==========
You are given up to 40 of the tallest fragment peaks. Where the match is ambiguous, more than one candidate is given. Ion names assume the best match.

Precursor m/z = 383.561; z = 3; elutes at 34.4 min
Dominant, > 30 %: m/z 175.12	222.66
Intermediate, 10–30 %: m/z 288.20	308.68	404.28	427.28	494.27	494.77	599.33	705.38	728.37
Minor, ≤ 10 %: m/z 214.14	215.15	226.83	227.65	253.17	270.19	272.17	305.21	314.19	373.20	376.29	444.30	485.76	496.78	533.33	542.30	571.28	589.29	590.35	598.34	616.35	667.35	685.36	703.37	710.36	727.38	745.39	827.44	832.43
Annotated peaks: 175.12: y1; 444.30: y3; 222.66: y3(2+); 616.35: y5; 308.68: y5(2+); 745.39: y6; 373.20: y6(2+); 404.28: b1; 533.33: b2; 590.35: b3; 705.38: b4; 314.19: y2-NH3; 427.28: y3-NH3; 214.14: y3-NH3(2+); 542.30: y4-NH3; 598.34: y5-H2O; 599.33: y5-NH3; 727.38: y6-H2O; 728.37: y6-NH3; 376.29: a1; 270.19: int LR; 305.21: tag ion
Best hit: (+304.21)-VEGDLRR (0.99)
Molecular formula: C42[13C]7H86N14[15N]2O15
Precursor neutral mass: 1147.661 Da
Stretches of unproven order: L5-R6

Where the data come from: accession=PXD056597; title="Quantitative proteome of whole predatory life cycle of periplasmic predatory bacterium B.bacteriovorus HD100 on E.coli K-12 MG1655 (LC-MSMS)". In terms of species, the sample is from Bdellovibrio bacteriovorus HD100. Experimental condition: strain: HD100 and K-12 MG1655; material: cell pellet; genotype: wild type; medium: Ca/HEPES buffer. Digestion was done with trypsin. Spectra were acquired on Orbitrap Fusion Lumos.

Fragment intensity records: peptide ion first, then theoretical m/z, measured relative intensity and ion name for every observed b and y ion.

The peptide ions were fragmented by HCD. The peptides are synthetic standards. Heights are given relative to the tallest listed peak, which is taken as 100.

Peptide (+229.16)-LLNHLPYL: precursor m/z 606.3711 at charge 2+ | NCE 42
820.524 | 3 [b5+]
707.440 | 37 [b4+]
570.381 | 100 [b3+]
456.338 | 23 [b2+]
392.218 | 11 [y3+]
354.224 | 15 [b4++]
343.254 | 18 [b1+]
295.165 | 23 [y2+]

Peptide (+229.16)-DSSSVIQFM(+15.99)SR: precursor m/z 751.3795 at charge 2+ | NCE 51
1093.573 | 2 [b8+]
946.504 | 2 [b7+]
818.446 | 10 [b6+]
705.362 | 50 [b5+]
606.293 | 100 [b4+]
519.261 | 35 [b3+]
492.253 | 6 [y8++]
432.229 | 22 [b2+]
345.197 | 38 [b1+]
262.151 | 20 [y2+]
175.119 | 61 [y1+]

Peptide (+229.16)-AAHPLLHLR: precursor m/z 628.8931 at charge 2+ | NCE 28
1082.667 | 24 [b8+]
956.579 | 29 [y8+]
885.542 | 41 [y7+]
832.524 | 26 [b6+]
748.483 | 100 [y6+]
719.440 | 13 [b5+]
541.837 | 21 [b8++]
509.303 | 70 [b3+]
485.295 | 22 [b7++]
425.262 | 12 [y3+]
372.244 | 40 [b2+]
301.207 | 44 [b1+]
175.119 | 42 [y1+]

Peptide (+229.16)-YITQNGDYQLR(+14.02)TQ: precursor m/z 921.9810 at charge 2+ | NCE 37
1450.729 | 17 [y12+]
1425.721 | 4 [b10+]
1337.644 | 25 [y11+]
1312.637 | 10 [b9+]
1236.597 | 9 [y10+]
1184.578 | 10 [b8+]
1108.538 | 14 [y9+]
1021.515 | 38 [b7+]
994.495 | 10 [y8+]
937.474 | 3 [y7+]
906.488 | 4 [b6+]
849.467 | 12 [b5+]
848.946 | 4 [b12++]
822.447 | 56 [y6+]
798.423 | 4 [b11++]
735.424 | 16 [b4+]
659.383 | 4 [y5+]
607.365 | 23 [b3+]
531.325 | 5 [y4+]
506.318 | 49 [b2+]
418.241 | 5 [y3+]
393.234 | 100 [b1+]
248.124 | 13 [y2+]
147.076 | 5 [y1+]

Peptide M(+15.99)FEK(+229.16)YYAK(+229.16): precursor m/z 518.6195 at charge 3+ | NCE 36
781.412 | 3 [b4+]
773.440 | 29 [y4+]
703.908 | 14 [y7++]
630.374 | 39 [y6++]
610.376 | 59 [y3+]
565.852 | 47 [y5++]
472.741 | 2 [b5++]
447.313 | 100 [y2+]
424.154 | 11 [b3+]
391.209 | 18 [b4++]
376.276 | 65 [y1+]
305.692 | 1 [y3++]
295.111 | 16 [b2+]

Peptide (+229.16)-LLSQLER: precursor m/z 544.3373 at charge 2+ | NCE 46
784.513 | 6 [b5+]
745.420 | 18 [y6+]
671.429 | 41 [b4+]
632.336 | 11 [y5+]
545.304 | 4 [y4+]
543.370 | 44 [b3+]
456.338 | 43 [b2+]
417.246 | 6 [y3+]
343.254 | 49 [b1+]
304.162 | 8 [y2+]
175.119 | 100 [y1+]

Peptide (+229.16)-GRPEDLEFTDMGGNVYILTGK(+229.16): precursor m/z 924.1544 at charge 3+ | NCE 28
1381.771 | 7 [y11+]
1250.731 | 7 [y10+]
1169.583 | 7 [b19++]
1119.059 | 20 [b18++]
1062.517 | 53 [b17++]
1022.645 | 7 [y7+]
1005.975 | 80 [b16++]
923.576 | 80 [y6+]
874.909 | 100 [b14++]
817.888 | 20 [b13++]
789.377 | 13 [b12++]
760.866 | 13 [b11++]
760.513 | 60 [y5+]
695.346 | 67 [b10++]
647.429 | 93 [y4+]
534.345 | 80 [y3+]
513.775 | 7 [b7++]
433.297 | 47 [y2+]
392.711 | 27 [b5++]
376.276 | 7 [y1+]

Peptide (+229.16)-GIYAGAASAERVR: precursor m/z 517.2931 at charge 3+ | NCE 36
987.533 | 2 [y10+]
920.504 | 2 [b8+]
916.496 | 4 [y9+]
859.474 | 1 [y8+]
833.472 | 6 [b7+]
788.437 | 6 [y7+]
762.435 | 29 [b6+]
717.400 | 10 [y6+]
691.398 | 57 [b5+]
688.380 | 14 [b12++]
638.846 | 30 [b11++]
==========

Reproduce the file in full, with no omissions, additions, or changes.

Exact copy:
You are given up to 40 of the tallest fragment peaks. Where the match is ambiguous, more than one candidate is given. Ion names assume the best match.

Precursor m/z = 383.561; z = 3; elutes at 34.4 min
Dominant, > 30 %: m/z 175.12	222.66
Intermediate, 10–30 %: m/z 288.20	308.68	404.28	427.28	494.27	494.77	599.33	705.38	728.37
Minor, ≤ 10 %: m/z 214.14	215.15	226.83	227.65	253.17	270.19	272.17	305.21	314.19	373.20	376.29	444.30	485.76	496.78	533.33	542.30	571.28	589.29	590.35	598.34	616.35	667.35	685.36	703.37	710.36	727.38	745.39	827.44	832.43
Annotated peaks: 175.12: y1; 444.30: y3; 222.66: y3(2+); 616.35: y5; 308.68: y5(2+); 745.39: y6; 373.20: y6(2+); 404.28: b1; 533.33: b2; 590.35: b3; 705.38: b4; 314.19: y2-NH3; 427.28: y3-NH3; 214.14: y3-NH3(2+); 542.30: y4-NH3; 598.34: y5-H2O; 599.33: y5-NH3; 727.38: y6-H2O; 728.37: y6-NH3; 376.29: a1; 270.19: int LR; 305.21: tag ion
Best hit: (+304.21)-VEGDLRR (0.99)
Molecular formula: C42[13C]7H86N14[15N]2O15
Precursor neutral mass: 1147.661 Da
Stretches of unproven order: L5-R6

Where the data come from: accession=PXD056597; title="Quantitative proteome of whole predatory life cycle of periplasmic predatory bacterium B.bacteriovorus HD100 on E.coli K-12 MG1655 (LC-MSMS)". In terms of species, the sample is from Bdellovibrio bacteriovorus HD100. Experimental condition: strain: HD100 and K-12 MG1655; material: cell pellet; genotype: wild type; medium: Ca/HEPES buffer. Digestion was done with trypsin. Spectra were acquired on Orbitrap Fusion Lumos.

Fragment intensity records: peptide ion first, then theoretical m/z, measured relative intensity and ion name for every observed b and y ion.

The peptide ions were fragmented by HCD. The peptides are synthetic standards. Heights are given relative to the tallest listed peak, which is taken as 100.

Peptide (+229.16)-LLNHLPYL: precursor m/z 606.3711 at charge 2+ | NCE 42
820.524 | 3 [b5+]
707.440 | 37 [b4+]
570.381 | 100 [b3+]
456.338 | 23 [b2+]
392.218 | 11 [y3+]
354.224 | 15 [b4++]
343.254 | 18 [b1+]
295.165 | 23 [y2+]

Peptide (+229.16)-DSSSVIQFM(+15.99)SR: precursor m/z 751.3795 at charge 2+ | NCE 51
1093.573 | 2 [b8+]
946.504 | 2 [b7+]
818.446 | 10 [b6+]
705.362 | 50 [b5+]
606.293 | 100 [b4+]
519.261 | 35 [b3+]
492.253 | 6 [y8++]
432.229 | 22 [b2+]
345.197 | 38 [b1+]
262.151 | 20 [y2+]
175.119 | 61 [y1+]

Peptide (+229.16)-AAHPLLHLR: precursor m/z 628.8931 at charge 2+ | NCE 28
1082.667 | 24 [b8+]
956.579 | 29 [y8+]
885.542 | 41 [y7+]
832.524 | 26 [b6+]
748.483 | 100 [y6+]
719.440 | 13 [b5+]
541.837 | 21 [b8++]
509.303 | 70 [b3+]
485.295 | 22 [b7++]
425.262 | 12 [y3+]
372.244 | 40 [b2+]
301.207 | 44 [b1+]
175.119 | 42 [y1+]

Peptide (+229.16)-YITQNGDYQLR(+14.02)TQ: precursor m/z 921.9810 at charge 2+ | NCE 37
1450.729 | 17 [y12+]
1425.721 | 4 [b10+]
1337.644 | 25 [y11+]
1312.637 | 10 [b9+]
1236.597 | 9 [y10+]
1184.578 | 10 [b8+]
1108.538 | 14 [y9+]
1021.515 | 38 [b7+]
994.495 | 10 [y8+]
937.474 | 3 [y7+]
906.488 | 4 [b6+]
849.467 | 12 [b5+]
848.946 | 4 [b12++]
822.447 | 56 [y6+]
798.423 | 4 [b11++]
735.424 | 16 [b4+]
659.383 | 4 [y5+]
607.365 | 23 [b3+]
531.325 | 5 [y4+]
506.318 | 49 [b2+]
418.241 | 5 [y3+]
393.234 | 100 [b1+]
248.124 | 13 [y2+]
147.076 | 5 [y1+]

Peptide M(+15.99)FEK(+229.16)YYAK(+229.16): precursor m/z 518.6195 at charge 3+ | NCE 36
781.412 | 3 [b4+]
773.440 | 29 [y4+]
703.908 | 14 [y7++]
630.374 | 39 [y6++]
610.376 | 59 [y3+]
565.852 | 47 [y5++]
472.741 | 2 [b5++]
447.313 | 100 [y2+]
424.154 | 11 [b3+]
391.209 | 18 [b4++]
376.276 | 65 [y1+]
305.692 | 1 [y3++]
295.111 | 16 [b2+]

Peptide (+229.16)-LLSQLER: precursor m/z 544.3373 at charge 2+ | NCE 46
784.513 | 6 [b5+]
745.420 | 18 [y6+]
671.429 | 41 [b4+]
632.336 | 11 [y5+]
545.304 | 4 [y4+]
543.370 | 44 [b3+]
456.338 | 43 [b2+]
417.246 | 6 [y3+]
343.254 | 49 [b1+]
304.162 | 8 [y2+]
175.119 | 100 [y1+]

Peptide (+229.16)-GRPEDLEFTDMGGNVYILTGK(+229.16): precursor m/z 924.1544 at charge 3+ | NCE 28
1381.771 | 7 [y11+]
1250.731 | 7 [y10+]
1169.583 | 7 [b19++]
1119.059 | 20 [b18++]
1062.517 | 53 [b17++]
1022.645 | 7 [y7+]
1005.975 | 80 [b16++]
923.576 | 80 [y6+]
874.909 | 100 [b14++]
817.888 | 20 [b13++]
789.377 | 13 [b12++]
760.866 | 13 [b11++]
760.513 | 60 [y5+]
695.346 | 67 [b10++]
647.429 | 93 [y4+]
534.345 | 80 [y3+]
513.775 | 7 [b7++]
433.297 | 47 [y2+]
392.711 | 27 [b5++]
376.276 | 7 [y1+]

Peptide (+229.16)-GIYAGAASAERVR: precursor m/z 517.2931 at charge 3+ | NCE 36
987.533 | 2 [y10+]
920.504 | 2 [b8+]
916.496 | 4 [y9+]
859.474 | 1 [y8+]
833.472 | 6 [b7+]
788.437 | 6 [y7+]
762.435 | 29 [b6+]
717.400 | 10 [y6+]
691.398 | 57 [b5+]
688.380 | 14 [b12++]
638.846 | 30 [b11++]